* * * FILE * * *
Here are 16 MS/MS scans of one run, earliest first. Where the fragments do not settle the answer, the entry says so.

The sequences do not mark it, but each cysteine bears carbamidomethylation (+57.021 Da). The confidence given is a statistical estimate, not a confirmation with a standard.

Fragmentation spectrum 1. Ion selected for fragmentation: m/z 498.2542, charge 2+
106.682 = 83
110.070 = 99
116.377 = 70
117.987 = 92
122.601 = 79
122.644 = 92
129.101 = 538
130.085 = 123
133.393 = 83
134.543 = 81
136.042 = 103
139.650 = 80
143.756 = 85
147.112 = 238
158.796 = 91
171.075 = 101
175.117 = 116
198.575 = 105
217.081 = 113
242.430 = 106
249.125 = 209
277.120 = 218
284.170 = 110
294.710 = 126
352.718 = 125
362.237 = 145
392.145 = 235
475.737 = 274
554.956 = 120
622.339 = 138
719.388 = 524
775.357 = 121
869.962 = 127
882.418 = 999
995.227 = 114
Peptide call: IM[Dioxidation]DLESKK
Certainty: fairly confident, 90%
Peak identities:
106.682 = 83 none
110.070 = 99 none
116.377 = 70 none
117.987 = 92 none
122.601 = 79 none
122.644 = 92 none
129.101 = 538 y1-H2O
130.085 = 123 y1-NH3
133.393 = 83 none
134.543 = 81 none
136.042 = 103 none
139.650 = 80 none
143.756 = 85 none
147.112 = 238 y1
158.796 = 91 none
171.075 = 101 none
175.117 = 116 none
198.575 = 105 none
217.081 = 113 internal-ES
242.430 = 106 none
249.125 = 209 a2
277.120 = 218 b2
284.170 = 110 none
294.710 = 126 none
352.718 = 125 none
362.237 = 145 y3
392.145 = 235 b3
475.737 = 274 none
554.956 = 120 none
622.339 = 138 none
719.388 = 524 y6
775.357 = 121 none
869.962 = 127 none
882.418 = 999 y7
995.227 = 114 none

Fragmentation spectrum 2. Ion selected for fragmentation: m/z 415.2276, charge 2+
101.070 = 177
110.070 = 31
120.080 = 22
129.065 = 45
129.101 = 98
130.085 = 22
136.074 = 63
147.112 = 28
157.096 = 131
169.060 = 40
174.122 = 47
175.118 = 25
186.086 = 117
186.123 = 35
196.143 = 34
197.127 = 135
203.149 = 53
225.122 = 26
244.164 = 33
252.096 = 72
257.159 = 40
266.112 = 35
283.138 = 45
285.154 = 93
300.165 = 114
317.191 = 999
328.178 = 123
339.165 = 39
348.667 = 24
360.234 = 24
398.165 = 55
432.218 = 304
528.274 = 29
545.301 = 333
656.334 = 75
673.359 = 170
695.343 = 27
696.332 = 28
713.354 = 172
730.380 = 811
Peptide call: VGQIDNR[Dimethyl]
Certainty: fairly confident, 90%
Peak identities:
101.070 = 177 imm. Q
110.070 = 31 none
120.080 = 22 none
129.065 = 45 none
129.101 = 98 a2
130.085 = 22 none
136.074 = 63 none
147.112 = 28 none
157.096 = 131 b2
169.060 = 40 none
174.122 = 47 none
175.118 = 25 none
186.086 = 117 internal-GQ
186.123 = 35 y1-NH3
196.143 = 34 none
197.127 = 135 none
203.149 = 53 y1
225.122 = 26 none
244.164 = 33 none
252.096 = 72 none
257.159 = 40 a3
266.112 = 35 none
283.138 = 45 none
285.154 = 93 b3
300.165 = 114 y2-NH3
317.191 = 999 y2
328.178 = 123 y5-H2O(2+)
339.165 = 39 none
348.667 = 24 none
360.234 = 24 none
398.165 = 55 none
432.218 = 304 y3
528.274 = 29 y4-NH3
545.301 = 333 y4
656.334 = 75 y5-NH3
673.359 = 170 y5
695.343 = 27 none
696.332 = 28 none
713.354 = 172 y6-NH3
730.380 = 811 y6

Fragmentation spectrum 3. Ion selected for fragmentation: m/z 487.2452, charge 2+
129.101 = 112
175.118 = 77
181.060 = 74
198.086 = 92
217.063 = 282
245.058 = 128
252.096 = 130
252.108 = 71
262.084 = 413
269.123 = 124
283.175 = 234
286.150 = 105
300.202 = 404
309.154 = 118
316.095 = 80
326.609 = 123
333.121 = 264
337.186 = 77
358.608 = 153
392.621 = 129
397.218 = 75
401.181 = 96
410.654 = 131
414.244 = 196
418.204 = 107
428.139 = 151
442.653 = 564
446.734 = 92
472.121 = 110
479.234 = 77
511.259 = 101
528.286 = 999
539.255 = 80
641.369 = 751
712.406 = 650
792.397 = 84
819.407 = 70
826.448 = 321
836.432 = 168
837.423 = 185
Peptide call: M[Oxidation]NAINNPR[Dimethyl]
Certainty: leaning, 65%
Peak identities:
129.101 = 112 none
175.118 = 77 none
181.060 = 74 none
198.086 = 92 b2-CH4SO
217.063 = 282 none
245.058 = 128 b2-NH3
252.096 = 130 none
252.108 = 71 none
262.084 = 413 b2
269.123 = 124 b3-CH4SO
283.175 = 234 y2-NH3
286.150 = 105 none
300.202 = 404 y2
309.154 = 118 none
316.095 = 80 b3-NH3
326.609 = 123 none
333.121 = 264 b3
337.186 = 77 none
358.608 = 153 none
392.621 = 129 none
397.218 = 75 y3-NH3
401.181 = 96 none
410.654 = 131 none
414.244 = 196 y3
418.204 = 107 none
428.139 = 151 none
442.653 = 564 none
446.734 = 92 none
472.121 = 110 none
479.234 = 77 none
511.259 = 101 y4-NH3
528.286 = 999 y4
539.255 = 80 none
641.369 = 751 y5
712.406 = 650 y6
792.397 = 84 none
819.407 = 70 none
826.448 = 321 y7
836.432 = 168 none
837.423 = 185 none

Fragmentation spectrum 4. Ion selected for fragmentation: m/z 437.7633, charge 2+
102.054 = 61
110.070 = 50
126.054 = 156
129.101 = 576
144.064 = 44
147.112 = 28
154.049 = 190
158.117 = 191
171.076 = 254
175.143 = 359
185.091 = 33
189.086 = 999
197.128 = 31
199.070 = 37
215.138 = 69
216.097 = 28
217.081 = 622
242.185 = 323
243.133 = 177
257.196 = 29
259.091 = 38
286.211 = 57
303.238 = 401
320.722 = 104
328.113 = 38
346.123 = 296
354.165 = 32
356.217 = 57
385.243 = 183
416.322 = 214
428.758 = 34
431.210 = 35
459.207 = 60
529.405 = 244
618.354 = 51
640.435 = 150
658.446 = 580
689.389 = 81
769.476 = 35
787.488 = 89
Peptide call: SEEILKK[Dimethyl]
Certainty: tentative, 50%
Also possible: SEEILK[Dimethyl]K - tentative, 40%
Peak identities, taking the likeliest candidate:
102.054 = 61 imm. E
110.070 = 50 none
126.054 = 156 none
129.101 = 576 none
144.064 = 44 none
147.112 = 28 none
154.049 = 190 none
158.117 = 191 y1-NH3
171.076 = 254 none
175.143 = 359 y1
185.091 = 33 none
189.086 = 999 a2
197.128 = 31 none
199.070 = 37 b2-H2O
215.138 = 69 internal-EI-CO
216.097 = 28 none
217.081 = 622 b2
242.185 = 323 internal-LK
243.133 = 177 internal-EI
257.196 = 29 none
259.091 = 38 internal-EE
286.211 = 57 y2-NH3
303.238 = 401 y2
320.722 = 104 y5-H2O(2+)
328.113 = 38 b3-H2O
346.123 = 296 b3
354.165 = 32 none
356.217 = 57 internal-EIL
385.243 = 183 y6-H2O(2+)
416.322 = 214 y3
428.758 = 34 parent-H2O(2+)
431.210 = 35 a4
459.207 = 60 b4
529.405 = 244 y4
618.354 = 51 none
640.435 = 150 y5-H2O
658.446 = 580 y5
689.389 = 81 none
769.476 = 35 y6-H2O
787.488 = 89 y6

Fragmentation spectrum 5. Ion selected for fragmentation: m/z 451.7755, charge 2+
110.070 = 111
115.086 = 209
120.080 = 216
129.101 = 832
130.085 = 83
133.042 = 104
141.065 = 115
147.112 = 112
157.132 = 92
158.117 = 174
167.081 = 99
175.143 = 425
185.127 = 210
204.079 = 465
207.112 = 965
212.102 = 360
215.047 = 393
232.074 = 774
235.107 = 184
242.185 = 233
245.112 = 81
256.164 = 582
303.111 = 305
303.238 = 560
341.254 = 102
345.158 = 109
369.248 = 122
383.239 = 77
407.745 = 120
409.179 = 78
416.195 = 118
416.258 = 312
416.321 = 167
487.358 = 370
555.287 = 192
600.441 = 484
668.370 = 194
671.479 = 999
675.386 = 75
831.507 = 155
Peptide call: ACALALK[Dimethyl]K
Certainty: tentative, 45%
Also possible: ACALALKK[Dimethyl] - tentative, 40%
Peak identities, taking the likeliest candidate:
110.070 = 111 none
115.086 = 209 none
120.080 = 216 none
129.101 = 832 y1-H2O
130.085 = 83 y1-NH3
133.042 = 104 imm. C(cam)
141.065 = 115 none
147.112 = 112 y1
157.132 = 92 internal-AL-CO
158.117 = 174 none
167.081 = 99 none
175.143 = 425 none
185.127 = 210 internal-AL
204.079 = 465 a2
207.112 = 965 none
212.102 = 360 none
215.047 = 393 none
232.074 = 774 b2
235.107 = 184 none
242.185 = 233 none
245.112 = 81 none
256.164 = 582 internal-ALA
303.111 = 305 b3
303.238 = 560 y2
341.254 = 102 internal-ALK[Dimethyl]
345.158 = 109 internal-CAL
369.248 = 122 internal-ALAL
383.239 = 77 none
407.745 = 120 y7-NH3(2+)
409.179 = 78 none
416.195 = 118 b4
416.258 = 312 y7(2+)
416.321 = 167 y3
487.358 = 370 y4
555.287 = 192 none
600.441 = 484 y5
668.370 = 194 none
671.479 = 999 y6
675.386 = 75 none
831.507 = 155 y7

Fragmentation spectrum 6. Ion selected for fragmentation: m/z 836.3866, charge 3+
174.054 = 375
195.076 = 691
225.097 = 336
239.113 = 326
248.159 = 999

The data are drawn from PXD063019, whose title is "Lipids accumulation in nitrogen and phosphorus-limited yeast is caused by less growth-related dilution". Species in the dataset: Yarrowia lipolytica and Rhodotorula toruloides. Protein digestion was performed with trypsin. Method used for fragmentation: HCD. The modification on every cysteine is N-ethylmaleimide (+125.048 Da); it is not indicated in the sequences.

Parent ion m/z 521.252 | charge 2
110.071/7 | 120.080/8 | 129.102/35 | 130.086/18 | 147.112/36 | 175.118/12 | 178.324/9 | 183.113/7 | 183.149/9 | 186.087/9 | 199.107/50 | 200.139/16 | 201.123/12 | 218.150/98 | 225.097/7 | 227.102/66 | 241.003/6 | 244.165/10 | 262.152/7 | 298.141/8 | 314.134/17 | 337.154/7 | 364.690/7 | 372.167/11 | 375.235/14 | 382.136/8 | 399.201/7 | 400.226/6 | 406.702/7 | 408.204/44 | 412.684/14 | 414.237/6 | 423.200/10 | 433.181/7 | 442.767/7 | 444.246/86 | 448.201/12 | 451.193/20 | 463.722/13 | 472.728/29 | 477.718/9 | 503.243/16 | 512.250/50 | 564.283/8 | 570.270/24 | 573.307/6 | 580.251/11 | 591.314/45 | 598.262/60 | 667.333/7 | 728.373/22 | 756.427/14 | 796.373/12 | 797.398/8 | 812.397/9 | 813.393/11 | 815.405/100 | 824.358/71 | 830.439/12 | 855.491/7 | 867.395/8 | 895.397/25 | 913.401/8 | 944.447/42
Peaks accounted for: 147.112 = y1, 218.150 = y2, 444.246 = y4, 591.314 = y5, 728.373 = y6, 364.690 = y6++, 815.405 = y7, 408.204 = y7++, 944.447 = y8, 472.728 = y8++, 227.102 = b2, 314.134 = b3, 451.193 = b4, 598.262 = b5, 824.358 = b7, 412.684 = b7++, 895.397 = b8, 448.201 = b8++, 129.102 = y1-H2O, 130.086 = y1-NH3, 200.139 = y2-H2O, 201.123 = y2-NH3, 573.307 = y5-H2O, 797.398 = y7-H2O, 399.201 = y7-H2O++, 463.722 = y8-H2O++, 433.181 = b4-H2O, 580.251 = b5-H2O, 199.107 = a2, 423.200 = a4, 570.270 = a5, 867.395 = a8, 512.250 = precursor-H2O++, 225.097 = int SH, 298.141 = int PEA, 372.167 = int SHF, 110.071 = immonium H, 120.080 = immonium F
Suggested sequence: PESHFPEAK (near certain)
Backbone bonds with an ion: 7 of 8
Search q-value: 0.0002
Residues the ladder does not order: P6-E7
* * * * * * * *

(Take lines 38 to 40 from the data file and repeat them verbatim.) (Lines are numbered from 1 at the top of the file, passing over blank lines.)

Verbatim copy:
995.227 = 114
Peptide call: IM[Dioxidation]DLESKK
Certainty: fairly confident, 90%